These are "Reports from the Newsstand," my comments on the publications in our catalogue at We offer sample copies of our publications, not subscriptions. Each sample copy costs $2.59, well below newsstand cover prices (if the publication is available on your newsstand at all). A $2.00 shipping charge is added to each order. Publishers use to get their publications into the hands of potential subscribers.


Ed Rust, proprietor of, has worked in publishing in a variety of capacities for decades. He started as U.S. circulation director of the Financial Times "way back when they flew the papers into Kennedy Airport from London a day late." He most recently was managing editor of publications at the General Society, Sons of the Revolution.

Tuesday, January 03, 2006

NEW LETTERS: A Venerable Literary Journal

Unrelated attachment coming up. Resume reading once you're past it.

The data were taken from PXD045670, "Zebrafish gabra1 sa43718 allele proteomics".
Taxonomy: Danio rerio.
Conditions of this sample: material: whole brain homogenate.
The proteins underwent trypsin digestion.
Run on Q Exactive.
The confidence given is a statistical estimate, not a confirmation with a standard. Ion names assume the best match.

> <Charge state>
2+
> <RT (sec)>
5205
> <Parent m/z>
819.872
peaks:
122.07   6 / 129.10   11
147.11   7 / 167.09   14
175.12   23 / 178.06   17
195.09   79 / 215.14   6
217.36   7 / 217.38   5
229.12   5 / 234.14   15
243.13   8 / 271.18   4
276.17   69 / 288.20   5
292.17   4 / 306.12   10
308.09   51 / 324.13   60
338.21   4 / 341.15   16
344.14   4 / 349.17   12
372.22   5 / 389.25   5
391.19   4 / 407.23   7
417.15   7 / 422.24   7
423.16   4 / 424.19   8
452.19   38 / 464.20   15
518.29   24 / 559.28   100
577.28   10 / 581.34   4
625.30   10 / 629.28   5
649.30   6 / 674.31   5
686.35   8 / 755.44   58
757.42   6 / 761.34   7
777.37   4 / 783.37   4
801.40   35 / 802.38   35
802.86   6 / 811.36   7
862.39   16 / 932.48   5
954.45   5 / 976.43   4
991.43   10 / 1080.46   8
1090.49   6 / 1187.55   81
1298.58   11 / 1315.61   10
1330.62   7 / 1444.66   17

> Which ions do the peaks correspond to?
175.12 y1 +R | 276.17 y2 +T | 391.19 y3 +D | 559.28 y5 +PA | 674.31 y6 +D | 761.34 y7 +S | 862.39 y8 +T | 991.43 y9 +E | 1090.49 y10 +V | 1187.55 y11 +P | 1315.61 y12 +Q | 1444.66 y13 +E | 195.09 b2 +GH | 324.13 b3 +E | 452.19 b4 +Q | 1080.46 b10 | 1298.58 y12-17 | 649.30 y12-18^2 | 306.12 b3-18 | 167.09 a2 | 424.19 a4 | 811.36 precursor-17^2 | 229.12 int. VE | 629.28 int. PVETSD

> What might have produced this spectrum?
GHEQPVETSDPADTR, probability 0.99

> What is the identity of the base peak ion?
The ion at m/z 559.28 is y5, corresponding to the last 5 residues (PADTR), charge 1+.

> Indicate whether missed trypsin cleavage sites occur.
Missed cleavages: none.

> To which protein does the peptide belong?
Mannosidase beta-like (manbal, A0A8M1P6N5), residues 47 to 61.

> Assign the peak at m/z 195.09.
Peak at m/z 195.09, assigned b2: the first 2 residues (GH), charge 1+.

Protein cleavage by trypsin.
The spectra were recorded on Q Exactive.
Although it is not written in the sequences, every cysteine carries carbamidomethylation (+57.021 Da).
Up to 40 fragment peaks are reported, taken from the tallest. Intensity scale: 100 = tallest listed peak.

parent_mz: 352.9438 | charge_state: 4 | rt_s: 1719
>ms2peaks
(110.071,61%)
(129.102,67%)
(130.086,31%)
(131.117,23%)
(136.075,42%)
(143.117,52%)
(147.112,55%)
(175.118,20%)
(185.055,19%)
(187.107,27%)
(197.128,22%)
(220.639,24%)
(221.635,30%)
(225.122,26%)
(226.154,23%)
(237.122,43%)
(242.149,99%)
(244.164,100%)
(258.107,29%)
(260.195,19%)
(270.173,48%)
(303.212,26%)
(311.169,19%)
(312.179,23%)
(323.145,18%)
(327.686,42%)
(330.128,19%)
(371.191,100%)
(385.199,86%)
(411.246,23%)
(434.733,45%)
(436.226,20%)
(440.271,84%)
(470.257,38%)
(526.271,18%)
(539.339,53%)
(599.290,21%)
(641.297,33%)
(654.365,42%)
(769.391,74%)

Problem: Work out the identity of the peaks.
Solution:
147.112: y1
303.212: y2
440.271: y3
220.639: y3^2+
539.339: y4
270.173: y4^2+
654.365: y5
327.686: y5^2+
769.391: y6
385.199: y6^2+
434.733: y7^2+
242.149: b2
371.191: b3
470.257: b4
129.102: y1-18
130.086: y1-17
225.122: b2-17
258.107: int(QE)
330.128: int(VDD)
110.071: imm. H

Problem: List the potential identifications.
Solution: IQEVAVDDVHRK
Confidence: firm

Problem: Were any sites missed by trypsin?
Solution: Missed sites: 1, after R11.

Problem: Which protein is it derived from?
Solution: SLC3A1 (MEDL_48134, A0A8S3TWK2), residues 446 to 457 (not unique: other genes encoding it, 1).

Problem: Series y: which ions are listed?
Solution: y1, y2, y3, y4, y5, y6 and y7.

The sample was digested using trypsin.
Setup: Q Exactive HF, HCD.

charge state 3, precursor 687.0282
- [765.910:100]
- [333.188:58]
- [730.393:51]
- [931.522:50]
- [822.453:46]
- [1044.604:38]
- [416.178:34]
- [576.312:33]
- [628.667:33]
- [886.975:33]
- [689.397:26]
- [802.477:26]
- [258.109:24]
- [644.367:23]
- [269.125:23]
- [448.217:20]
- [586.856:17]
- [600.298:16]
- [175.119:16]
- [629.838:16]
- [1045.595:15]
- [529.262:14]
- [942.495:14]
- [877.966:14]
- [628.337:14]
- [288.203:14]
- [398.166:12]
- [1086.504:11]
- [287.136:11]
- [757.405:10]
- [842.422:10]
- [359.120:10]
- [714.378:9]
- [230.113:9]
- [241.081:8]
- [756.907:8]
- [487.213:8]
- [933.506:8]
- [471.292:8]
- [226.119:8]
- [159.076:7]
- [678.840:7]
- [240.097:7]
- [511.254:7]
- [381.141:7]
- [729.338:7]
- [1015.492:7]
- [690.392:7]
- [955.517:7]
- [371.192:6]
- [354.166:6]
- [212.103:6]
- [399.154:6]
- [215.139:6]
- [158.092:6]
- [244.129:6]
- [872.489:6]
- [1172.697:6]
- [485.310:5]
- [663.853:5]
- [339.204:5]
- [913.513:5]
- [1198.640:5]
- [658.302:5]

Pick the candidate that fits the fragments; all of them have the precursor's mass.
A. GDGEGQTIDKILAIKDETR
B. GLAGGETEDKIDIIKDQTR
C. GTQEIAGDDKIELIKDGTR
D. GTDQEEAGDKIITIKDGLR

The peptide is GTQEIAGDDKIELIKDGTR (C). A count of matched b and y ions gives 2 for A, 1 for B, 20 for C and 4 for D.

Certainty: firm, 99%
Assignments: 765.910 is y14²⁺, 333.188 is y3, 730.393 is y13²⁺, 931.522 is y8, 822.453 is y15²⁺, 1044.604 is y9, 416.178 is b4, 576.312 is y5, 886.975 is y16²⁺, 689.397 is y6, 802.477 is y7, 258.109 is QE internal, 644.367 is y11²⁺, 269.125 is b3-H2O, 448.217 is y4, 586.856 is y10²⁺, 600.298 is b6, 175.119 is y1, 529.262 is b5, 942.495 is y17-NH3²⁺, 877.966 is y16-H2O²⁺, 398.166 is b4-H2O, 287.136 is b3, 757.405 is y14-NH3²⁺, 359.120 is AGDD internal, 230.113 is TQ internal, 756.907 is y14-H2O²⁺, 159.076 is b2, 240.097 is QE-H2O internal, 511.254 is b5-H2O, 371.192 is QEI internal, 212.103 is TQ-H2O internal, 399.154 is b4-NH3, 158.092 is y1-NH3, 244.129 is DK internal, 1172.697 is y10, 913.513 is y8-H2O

The newsstand has been dark for a few days as our New Year's Revels have boisterously run their course elsewhere. But now we've removed the padlocks and opened up to face 2006, with a special welcome to New Letters, a venerable literary journal from smack dab in the middle of the American Heartland that's just joined the collection. New Letters focuses on the Midwest and the world at the same time, quite an accomplishment. The journal traces its heritage back to 1934, when the private University of Kansas City began publishing The University Review. Over the years it printed the words of Kenneth Rexroth, Thomas Hart Benton, Diego Rivera, Edgar Lee Masters, Pearl Buck, J.D. Salinger, e.e. cummings, James T. Farrell and many, many others. Change happened: the University of Kansas City became part of the massive University of Missouri system, and in 1971 the journal was renamed New Letters. It has continued to publish the works of great as well as developing writers and artists, and has created―starting in 1977―an interesting annex: a half-hour radio program called "New Letters on the Air," featuring writers reading from and talking about their work. The program is now aired on 50 public radio stations around the country. I've been leafing through a recent issue of New Letters, Vol. 71, No. 4, that editor Robert Stewart has subtitled "The Way of Ignorance, The Way of Knowing: Literature and Spiritual Sense." Just a dabble of the contents: Poet Mia Leonin writes a horror-filled essay about the wretched lives of the homeless on the streets of Bogota, Colombia. You'll find a short story by novelist Bharati Mukherjee, followed by an extensive interview with the author. Photographs of the sometimes bizarre works of Missouri folk artist Jesse Howard and Chicago artist Roger Brown are interspersed throughout the issue, accompanied by essays on the pair by Andrei Codrescu and Margaret Brommelsiek. The journal features an exceptionally clean layout and nice, big (11-point!) type, a relief in an age of magazines with tiny words. New Letters is published quarterly by the University of Missouri-Kansas City. An annual subscription is $22.00 from the publisher; you can get a sample copy from us for $2.59.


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